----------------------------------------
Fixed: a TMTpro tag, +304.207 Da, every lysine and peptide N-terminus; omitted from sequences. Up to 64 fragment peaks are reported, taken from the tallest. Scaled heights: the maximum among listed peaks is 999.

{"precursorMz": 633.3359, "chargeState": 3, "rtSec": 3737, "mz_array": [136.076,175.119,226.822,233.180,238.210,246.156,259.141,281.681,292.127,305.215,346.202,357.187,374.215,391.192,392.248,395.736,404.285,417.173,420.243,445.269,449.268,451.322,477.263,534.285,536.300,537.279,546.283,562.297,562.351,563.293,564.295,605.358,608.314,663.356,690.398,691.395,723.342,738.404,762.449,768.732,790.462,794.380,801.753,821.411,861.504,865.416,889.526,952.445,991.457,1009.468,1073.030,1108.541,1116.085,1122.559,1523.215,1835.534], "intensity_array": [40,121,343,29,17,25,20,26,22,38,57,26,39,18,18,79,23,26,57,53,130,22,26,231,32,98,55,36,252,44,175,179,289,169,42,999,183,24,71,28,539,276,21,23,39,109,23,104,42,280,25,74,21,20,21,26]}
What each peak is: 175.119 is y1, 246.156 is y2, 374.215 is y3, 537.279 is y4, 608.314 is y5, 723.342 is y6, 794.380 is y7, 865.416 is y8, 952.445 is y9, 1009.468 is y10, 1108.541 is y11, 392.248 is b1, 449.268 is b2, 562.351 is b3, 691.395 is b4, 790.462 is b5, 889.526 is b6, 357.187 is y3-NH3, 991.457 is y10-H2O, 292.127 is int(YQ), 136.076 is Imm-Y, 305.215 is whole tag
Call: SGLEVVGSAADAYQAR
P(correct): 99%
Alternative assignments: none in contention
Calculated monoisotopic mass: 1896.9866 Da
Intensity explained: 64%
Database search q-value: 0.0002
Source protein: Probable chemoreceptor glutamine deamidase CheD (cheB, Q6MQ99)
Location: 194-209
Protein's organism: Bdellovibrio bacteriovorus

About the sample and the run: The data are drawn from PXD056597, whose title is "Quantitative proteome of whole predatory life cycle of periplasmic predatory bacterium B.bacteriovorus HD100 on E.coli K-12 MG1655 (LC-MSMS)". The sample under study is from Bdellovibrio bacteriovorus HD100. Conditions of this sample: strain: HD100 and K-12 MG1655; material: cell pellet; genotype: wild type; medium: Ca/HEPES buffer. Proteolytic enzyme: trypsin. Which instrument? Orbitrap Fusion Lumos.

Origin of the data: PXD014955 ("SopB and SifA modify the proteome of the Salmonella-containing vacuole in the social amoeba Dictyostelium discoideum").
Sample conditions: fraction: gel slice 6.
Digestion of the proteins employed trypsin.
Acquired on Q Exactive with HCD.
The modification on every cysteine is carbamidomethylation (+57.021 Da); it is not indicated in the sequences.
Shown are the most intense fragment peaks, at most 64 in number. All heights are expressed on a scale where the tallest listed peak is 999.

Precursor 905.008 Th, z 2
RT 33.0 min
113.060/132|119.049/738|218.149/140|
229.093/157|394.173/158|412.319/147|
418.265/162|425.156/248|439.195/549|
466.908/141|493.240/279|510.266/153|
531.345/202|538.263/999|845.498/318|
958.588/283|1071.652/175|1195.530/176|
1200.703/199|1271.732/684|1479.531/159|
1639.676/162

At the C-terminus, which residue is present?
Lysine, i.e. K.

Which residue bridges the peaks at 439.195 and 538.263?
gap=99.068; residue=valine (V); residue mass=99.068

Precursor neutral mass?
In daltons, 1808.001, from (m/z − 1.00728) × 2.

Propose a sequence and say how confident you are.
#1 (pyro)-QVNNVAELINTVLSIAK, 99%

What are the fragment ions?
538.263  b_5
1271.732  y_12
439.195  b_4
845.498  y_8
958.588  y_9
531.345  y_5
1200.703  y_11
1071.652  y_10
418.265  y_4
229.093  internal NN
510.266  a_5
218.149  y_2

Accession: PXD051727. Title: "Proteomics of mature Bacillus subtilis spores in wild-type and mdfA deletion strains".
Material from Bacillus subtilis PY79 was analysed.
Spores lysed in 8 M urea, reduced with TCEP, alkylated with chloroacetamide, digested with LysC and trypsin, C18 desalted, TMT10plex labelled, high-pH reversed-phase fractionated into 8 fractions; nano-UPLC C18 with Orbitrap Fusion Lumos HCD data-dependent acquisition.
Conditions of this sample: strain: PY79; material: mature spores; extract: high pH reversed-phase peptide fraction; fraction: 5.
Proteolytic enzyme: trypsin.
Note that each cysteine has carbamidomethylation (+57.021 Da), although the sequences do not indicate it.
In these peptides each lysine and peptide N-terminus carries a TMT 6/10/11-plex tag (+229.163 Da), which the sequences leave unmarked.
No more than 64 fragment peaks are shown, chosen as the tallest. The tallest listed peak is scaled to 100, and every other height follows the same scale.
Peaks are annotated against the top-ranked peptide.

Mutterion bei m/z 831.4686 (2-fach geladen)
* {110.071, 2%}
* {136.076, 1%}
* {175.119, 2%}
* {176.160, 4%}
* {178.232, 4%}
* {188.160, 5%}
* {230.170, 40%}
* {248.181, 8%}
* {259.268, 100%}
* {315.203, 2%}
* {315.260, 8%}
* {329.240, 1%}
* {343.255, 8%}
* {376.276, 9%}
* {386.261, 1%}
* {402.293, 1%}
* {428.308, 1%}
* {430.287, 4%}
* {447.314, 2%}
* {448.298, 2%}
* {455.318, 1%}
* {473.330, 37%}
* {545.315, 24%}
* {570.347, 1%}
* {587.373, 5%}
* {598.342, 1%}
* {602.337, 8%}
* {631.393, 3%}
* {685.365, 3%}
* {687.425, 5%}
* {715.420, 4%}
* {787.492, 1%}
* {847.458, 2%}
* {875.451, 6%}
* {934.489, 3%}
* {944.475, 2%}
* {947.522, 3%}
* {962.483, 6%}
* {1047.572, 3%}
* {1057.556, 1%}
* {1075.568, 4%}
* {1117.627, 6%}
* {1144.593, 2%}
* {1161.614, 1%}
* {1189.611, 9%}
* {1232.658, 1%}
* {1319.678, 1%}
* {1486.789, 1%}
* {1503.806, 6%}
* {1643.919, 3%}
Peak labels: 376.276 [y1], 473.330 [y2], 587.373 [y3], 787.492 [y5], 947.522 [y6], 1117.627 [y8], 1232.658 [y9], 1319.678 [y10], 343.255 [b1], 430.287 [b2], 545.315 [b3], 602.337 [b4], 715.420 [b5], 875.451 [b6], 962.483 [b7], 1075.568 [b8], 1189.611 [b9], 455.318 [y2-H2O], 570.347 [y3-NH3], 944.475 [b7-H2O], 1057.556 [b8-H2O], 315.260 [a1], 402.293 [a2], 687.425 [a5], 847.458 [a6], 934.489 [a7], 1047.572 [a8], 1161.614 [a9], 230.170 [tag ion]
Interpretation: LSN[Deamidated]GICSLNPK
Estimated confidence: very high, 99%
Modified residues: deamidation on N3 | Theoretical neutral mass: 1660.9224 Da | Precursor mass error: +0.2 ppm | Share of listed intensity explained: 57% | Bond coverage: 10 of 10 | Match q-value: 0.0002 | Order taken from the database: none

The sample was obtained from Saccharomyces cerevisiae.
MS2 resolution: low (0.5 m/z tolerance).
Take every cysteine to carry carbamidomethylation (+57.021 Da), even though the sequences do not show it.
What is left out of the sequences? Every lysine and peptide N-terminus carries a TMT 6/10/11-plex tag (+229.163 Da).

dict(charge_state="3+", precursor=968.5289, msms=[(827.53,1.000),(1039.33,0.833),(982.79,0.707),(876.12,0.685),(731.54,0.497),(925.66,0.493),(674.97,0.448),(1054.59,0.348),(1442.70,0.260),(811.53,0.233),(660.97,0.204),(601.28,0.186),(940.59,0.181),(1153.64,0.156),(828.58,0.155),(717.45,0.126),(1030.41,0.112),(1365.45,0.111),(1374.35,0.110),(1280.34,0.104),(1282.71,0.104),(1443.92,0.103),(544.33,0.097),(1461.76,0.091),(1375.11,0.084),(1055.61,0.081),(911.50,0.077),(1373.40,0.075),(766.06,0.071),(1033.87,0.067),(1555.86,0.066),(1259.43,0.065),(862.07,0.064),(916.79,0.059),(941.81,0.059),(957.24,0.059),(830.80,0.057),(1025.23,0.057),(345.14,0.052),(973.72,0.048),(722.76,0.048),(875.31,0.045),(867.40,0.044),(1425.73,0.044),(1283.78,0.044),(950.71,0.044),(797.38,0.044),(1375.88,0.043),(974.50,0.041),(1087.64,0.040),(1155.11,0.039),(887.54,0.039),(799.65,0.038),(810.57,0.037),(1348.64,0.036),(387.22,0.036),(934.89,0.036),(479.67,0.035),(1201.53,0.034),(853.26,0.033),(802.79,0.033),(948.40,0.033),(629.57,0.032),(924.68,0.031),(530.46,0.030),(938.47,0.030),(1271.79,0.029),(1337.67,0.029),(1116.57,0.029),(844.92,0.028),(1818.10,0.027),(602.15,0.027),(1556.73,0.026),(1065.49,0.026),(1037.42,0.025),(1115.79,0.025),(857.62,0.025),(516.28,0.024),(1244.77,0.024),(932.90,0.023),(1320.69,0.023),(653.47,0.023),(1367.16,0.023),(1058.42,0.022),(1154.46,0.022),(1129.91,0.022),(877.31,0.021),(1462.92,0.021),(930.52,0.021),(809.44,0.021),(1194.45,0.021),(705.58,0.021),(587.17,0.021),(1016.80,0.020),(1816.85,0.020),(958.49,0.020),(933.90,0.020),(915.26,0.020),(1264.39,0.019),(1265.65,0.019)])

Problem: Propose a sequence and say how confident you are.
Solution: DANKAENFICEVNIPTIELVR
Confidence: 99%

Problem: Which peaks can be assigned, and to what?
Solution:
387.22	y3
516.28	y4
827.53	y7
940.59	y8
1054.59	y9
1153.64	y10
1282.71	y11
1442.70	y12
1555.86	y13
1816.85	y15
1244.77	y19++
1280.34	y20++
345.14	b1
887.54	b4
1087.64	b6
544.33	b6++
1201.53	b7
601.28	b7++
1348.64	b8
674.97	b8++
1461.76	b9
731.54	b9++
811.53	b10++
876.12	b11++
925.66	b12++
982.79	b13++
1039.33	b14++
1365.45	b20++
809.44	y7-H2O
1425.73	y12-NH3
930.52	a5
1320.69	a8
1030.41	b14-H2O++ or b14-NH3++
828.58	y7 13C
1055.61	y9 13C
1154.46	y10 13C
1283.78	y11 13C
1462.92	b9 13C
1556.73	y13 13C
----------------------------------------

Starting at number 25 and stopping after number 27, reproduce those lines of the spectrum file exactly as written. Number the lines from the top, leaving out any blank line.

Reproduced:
466.908/141|493.240/279|510.266/153|
531.345/202|538.263/999|845.498/318|
958.588/283|1071.652/175|1195.530/176|